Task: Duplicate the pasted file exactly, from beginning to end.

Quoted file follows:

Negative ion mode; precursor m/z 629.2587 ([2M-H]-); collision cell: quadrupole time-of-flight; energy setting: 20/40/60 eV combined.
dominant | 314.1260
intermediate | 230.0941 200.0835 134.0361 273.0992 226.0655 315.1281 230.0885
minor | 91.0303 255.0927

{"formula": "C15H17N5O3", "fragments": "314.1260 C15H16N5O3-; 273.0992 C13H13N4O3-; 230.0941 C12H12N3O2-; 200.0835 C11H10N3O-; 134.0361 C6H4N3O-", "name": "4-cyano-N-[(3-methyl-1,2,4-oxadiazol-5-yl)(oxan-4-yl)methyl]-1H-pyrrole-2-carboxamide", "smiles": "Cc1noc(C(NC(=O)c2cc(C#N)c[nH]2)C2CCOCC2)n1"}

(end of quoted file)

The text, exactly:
Negative ion mode; precursor m/z 629.2587 ([2M-H]-); collision cell: quadrupole time-of-flight; energy setting: 20/40/60 eV combined.
dominant | 314.1260
intermediate | 230.0941 200.0835 134.0361 273.0992 226.0655 315.1281 230.0885
minor | 91.0303 255.0927

{"formula": "C15H17N5O3", "fragments": "314.1260 C15H16N5O3-; 273.0992 C13H13N4O3-; 230.0941 C12H12N3O2-; 200.0835 C11H10N3O-; 134.0361 C6H4N3O-", "name": "4-cyano-N-[(3-methyl-1,2,4-oxadiazol-5-yl)(oxan-4-yl)methyl]-1H-pyrrole-2-carboxamide", "smiles": "Cc1noc(C(NC(=O)c2cc(C#N)c[nH]2)C2CCOCC2)n1"}